Research News

Here you can find a selection of the latest research news stories and medical breakthroughs. Take a look below to learn more!

Consuming Added Sugar Could Increase Your Risk of Kidney Stones

A recent study highlights that added sugar consumption may be a risk factor for developing kidney stones.

Participants who received more than 25% of their total energy from added sugars had an 88% higher chance of developing kidney stones than those with less than 5% of their total energy from added sugars.

Added sugar can lead to high blood pressure, insulin resistance and obesity, which all increase the prevalence of kidney stone formation.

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What is the Best Type and Combo of Exercise to Lower Death Risk?

According to a new study, a balanced regimen of moderate physical activity (MPA) and vigorous physical activity (VPA), along with two muscle-strengthening (MSA) sessions a week, can reduce the risk of various forms of mortality.

The study also found even greater reductions in mortality risk by exceeding current physical activity guidelines.

With more than 300 minutes of MPA, greater than 0 to 75 minutes of VPA, and two or more MSA sessions per week, the researchers observed an approximately 50% lower mortality rate for all-cause and cancer mortality, along with a roughly three-fold lower mortality rate for CVD mortality.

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Can Using Aromatherapy Oils Every Night Help Improve Memory?

Being regularly exposed to multiple scents—or olfactory enrichment—has shown promise in enhancing cognitive abilities in older adults.

For the study, the researchers recruited 43 participants, aged 60–85 years, who were in good general health with healthy cognition. For six months, the participants were exposed to either a higher or lower concentration of essential oils nightly for two hours as they were going to sleep.

Compared to the control group, participants in the olfactory-enrichment group displayed a 226% improvement in their performance on the Rey Auditory Verbal Learning Test—a word list recall test used to assess verbal learning and memory. Additionally, they observed improved functioning in the left uncinate fasciculus.

These findings suggest that olfactory enrichment may be a low-cost approach to reduce neurological impairment in older adults.


Social Isolation, Loneliness Linked to Increased Risk of All-Cause Mortality

A new study confirms an association between social isolation, loneliness, and mortality.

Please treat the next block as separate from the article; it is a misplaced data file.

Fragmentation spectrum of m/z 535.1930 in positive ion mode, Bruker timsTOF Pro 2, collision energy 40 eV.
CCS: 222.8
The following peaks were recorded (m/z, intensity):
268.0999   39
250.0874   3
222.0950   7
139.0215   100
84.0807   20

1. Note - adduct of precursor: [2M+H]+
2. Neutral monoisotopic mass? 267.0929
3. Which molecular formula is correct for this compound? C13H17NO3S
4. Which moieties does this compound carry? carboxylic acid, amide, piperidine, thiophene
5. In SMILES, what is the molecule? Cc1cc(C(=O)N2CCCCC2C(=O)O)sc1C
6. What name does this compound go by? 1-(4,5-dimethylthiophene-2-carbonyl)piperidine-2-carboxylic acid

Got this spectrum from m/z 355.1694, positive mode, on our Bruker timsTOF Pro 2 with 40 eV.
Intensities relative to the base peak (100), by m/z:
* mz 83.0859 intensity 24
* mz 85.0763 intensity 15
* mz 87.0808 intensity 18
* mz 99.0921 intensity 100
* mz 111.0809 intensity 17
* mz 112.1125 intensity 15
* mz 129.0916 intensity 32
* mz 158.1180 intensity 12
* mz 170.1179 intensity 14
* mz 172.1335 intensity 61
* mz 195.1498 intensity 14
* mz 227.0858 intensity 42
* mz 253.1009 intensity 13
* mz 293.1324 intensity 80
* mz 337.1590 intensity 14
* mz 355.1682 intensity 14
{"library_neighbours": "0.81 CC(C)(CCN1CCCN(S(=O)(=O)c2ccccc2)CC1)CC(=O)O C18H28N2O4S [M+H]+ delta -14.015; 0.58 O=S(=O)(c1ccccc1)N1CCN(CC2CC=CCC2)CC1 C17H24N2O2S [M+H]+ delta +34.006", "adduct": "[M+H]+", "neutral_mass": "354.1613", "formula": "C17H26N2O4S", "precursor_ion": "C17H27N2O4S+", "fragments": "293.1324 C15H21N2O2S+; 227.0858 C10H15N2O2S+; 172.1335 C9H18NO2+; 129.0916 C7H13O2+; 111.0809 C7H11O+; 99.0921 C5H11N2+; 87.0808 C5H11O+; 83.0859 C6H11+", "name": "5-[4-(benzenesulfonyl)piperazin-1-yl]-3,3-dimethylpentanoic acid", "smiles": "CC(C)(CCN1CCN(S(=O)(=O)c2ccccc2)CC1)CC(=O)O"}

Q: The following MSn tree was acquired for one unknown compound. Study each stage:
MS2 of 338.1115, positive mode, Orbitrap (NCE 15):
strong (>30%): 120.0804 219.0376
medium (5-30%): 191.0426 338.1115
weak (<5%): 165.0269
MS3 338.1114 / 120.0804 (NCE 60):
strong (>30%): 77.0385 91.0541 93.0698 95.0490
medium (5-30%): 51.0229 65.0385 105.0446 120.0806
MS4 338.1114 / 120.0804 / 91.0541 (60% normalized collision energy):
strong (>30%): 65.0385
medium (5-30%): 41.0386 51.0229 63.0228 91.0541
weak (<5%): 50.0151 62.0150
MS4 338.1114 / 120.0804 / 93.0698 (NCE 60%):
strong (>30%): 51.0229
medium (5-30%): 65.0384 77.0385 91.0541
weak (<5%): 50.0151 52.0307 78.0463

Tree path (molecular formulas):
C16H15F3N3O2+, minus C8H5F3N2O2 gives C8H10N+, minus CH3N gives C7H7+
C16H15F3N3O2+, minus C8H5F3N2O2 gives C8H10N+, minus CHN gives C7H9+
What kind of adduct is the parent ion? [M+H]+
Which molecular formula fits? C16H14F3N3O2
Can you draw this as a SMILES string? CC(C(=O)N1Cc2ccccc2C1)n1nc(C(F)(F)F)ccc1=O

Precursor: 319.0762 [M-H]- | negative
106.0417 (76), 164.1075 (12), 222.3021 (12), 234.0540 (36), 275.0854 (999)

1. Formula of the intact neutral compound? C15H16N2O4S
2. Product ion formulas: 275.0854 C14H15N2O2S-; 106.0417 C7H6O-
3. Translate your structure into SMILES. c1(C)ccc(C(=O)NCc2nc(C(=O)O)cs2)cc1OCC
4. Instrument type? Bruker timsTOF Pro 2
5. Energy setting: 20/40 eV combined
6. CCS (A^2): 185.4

The large meta analysis found that being socially isolated was associated with a 26% increase in the risk of all-cause death compared to people who were not socially isolated.

The effect of loneliness was slightly less but still concerning with the chance of death for people experiencing prolonged loneliness being 14% higher than for those who were not lonely.

In addition, among people with cancer, social isolation and loneliness are also linked to a higher risk of death.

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Moderate to Heavy Drinking Linked to Increased Stroke Risk in Young Adults

The findings of a recent study show that moderate and heavy alcohol use is linked to a higher risk of stroke.

Whilst stroke mostly impacts those over 44 years of age, increasing numbers of younger adults are experiencing stroke. The World Stroke Organisation (WSO) estimates that around 8%  of the 13.7 million strokes each year occur in adults under 44 years of age.

In a recent study including participants between the ages of 20 and 39, those with 2 years of moderate to heavy drinking were at a 19% higher risk of stroke. Meanwhile, those with 3 years had a 22% increased risk, and those with 4 years had a 23% higher risk.

This study has led health experts to recommend that young adults reduce their alcohol consumption.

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IBS and Other Digestive Issues May be an Early Indicator of Parkinson’s Disease

Recently published research suggests certain gastrointestinal issues could be early warning signs of Parkinson’s disease.

The analysis suggests four gut conditions may be associated with a higher risk of later receiving a diagnosis of Parkinson’s.

Researchers found that gastroparesis, dysphagia, and constipation were associated with a more than double increased risk of developing Parkinson’s disease. IBS without diarrhoea was associated with a 17% higher risk.

The theory linking gut health to Parkinson’s became known as Braak’s hypothesis.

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